20090203 Whistleblower chronology

Whistleblower Legislative History Fact Sheet

The chronology below highlights the recent legislative history of federal whistleblower protections reform.  To summarize, it has the benefit of four hearings, eight markups where authorizing committees with the relevant expertise approved it, and four House or Senate votes.  Its final enactment has been blocked once by an unrelated filibuster and three times by secret holds.  

October 2000:  Whistleblower Protection Act legislation introduced in Senate.

July 2001: Whistleblower Protection Act legislation introduced in House

August 2001: Senate conducts first hearings.

September 2001:  September 11th attacks and anthrax scares halt legislative progress

August 2002: House Government Reform Committee marks up a version of legislation, as part of legislation to create a Department of Homeland Security (DHS). The provision fails by six votes on the House floor after being merged with a controversial measure to provide collective bargaining rights for DHS employees.

October 2002: Senate Governmental Affairs Committee approves the bill in markup as part of the DHS legislation, but a filibuster over other issues prevents the committee-approved version of the DHS bill from being voted on, and the WPA is not in the substitute later enacted.

November 2003: Senate Homeland Security and Governmental Affairs Committee (HSGAC) conducts second set of hearings.

July 2004: Senate HSGAC marks up the legislation again.

September 2004: House Government Reform Committee marks up legislation.

September/October 2004: A secret legislative hold blocks a Senate vote of committee-approved bill.

May 2005 – Senate HSGAC Committee marks up the bill again, but floor votes are blocked by secret holds until adjournment.  Senate leadership does not schedule floor time to overcome secret holds.

September 2005: House Government Reform committee marks up the legislation again.

June 2006 – Senate approves the WPA legislation as part of the FY2007 Defense Authorization bill.  

October 2006 – Agreement reached among conferees and by relevant committee chairmen, but whistleblower language disappears from text of final bill after being sent for publication. Congressional sources traced the action back to orders from House leadership at the request of the Justice Department and the White House.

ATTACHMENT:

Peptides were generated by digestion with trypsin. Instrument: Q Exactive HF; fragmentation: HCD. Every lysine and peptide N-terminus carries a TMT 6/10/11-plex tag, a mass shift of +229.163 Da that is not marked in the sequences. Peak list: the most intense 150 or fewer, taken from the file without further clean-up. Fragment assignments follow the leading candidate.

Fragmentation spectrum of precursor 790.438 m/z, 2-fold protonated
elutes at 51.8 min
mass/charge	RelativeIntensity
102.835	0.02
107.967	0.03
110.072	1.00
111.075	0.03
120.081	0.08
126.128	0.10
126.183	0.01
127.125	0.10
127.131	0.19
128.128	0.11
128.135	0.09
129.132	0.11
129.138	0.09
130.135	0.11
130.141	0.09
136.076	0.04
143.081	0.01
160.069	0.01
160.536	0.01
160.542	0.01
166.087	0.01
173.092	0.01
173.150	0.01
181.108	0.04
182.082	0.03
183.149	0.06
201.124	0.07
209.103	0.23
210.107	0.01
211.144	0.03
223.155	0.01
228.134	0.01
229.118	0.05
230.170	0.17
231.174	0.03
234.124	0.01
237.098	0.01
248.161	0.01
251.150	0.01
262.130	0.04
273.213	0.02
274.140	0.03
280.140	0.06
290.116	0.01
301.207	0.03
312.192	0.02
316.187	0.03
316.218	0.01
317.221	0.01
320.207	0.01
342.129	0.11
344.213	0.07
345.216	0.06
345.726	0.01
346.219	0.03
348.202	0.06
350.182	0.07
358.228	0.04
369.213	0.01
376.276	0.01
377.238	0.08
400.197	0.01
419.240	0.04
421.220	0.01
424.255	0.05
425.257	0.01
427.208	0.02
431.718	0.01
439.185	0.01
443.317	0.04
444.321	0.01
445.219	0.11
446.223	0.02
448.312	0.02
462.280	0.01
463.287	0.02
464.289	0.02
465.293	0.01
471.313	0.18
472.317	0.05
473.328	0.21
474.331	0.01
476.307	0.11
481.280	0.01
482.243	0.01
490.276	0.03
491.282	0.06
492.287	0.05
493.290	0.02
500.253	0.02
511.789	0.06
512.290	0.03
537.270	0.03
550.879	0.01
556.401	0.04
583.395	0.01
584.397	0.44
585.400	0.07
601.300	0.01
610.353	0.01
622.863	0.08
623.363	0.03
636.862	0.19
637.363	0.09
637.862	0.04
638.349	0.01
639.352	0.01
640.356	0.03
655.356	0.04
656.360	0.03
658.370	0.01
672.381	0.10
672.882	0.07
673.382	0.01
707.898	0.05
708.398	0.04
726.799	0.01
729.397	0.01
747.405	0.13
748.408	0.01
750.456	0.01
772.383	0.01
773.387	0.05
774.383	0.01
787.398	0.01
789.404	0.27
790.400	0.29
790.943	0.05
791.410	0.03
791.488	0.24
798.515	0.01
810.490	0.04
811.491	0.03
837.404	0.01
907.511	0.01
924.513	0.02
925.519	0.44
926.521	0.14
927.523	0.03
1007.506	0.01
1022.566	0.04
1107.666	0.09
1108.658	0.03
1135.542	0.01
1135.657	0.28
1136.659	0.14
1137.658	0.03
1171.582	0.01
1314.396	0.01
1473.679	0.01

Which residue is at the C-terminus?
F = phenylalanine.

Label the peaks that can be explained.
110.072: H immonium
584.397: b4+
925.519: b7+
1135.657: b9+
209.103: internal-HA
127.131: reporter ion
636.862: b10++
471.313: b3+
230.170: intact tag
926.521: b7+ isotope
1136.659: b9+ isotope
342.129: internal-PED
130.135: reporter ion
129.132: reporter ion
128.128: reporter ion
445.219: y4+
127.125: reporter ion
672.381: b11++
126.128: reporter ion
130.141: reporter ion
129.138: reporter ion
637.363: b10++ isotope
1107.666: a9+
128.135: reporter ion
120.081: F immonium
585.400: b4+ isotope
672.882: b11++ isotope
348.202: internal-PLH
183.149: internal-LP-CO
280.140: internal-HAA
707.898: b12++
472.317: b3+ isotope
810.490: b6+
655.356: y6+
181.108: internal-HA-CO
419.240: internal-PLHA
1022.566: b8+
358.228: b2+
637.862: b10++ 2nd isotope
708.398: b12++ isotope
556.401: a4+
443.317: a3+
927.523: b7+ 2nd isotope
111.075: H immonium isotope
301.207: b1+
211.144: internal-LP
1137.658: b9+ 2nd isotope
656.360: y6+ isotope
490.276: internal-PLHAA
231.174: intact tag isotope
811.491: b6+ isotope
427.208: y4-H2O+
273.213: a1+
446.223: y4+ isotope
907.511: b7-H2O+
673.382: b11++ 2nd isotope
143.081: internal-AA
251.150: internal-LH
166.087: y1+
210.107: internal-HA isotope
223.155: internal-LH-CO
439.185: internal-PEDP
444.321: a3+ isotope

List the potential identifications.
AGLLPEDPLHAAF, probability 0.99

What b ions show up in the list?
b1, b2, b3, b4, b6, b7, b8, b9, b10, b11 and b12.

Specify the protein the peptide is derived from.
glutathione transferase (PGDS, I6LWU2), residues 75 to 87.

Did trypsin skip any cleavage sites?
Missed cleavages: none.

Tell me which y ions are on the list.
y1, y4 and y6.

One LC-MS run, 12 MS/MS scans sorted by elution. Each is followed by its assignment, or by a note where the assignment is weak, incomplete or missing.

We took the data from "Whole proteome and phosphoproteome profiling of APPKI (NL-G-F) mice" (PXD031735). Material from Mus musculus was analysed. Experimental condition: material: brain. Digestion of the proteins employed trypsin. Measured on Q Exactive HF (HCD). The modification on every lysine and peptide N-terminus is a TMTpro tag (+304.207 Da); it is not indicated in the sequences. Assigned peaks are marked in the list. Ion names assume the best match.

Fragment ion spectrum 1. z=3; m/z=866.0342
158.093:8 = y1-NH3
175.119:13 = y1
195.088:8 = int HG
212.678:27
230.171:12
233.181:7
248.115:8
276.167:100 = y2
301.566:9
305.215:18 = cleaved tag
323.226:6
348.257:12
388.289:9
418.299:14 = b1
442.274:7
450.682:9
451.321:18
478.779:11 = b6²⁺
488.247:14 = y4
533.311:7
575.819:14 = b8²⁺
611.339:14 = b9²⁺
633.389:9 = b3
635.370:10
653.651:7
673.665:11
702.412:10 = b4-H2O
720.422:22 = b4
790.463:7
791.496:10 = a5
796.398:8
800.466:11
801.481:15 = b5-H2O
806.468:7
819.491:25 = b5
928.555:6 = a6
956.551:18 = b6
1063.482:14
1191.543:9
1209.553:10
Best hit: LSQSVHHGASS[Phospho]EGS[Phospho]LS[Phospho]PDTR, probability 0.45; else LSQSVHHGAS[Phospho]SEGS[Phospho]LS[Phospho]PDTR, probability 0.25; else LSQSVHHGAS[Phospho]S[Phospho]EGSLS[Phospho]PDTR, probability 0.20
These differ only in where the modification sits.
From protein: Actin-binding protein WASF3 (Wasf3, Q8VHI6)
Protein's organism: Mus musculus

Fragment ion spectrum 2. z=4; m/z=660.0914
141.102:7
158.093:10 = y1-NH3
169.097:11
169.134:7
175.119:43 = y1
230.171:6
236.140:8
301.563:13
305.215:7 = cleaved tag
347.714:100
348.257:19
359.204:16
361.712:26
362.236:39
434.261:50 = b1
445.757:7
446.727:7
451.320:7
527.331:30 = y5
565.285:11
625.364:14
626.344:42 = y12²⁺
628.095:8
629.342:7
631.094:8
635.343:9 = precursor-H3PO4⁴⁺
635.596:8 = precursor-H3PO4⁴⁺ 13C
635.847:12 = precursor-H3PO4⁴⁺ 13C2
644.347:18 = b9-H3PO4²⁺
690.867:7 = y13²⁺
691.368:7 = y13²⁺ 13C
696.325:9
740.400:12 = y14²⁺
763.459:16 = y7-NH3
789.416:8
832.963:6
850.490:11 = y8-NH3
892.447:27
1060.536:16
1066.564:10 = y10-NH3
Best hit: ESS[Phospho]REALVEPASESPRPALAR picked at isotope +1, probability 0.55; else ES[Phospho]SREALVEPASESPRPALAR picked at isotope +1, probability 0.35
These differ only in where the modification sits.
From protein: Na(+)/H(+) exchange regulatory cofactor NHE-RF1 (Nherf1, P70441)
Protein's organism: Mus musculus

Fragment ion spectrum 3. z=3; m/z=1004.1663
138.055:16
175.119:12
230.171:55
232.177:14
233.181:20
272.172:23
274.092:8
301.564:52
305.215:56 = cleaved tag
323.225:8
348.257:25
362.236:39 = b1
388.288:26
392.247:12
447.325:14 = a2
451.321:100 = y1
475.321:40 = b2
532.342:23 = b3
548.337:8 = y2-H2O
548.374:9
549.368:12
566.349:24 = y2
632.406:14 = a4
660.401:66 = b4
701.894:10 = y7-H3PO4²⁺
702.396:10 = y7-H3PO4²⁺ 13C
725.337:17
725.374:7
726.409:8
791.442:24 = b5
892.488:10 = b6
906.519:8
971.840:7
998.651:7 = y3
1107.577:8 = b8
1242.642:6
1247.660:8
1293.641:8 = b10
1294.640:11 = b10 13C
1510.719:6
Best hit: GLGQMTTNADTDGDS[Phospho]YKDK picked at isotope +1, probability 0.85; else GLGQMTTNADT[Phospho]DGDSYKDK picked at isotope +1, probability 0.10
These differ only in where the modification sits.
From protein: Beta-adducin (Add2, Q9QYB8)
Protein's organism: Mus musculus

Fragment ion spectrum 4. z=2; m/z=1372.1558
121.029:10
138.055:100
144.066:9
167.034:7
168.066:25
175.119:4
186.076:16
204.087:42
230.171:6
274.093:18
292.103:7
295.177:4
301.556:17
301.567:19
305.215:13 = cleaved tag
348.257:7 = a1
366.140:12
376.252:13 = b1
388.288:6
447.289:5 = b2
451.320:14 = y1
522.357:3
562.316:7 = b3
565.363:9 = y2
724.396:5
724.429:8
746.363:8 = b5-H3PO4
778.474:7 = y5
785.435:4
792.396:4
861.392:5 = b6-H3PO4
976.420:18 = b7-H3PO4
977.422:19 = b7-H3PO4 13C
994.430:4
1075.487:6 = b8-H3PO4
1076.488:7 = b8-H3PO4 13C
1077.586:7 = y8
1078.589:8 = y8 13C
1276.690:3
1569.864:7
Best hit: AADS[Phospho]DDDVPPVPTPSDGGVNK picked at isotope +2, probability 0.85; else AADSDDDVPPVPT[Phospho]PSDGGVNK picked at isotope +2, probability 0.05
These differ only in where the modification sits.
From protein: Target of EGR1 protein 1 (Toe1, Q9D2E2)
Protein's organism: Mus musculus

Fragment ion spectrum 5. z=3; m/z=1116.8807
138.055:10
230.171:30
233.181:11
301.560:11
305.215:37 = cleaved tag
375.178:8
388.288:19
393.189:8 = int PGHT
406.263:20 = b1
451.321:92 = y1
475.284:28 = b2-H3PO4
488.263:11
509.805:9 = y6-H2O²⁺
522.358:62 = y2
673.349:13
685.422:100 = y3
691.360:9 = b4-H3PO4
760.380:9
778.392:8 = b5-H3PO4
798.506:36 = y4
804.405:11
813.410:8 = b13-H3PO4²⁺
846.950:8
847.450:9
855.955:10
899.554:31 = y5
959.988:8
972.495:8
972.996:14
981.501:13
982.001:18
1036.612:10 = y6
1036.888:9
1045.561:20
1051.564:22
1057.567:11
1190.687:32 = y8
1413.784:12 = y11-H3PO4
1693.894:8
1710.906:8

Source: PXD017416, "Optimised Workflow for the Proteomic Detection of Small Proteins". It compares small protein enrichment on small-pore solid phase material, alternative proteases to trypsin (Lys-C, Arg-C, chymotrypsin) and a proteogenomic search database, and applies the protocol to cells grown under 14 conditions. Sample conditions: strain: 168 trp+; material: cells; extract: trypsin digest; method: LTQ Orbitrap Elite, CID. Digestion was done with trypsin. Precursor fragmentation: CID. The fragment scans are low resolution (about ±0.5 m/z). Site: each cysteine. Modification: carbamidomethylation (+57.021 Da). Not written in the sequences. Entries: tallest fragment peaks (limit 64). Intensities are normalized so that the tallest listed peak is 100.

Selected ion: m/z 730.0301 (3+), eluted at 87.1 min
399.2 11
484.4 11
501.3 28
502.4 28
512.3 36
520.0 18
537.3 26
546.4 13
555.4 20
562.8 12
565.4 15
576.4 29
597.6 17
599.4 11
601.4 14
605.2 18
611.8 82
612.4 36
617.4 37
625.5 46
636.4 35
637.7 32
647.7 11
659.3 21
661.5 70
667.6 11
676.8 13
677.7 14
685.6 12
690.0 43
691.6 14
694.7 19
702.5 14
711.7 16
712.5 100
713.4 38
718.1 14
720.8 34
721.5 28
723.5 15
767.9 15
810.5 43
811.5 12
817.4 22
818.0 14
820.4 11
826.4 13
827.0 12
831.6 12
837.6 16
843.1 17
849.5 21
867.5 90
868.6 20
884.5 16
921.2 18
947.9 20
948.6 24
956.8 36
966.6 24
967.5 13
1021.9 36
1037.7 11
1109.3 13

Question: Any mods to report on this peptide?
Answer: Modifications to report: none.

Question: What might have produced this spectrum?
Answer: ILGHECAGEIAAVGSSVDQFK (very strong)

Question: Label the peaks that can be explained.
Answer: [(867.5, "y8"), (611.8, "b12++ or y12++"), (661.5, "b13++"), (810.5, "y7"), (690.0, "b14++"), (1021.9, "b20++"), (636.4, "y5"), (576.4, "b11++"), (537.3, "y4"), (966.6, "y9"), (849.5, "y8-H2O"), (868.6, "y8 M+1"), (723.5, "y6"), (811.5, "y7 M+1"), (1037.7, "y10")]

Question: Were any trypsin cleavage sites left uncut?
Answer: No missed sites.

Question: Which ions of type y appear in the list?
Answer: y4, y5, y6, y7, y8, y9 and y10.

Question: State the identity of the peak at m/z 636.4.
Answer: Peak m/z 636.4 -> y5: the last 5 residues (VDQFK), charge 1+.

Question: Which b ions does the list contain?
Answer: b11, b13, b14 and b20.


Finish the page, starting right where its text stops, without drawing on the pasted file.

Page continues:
February 2007 – House Oversight and Government Reform Committee holds hearings on whether to add protection for national security whistleblowers in the legislation.

March 2007 – House Oversight and Government Reform Committee holds hearings and marks up legislation. 

March 2007 – House passed the legislation, H.R. 985, 331-94, despite a veto threat issued by the Bush administration.

November 2007 – Senate HSGAC committee again marks up the legislation, S. 274.

December 2007 – Senate again passes the legislation, S. 274, by unanimous consent.

September 2008 – Informal agreement reached for a compromise between H.R. 985 and S. 274, and another bill is offered, but secret holds by two offices block votes in the Senate again. Advocates subsequently learned that the two Senators did not have subject matter expertise or prior involvement with the legislation, but rather placed heir holds as a courtesy to requests by the Department of Justice and CIA, respectively.

January 2009 – The same WPA legislation approved by the House in 2007 again is approved as an amendment to the American Recovery and Reinvestment Act without dissent.  The whistleblower amendment is the only bipartisan amendment considered and approved on the House floor during debate of the underlying stimulus legislation, H.R. 1. 

Revised February 3, 2009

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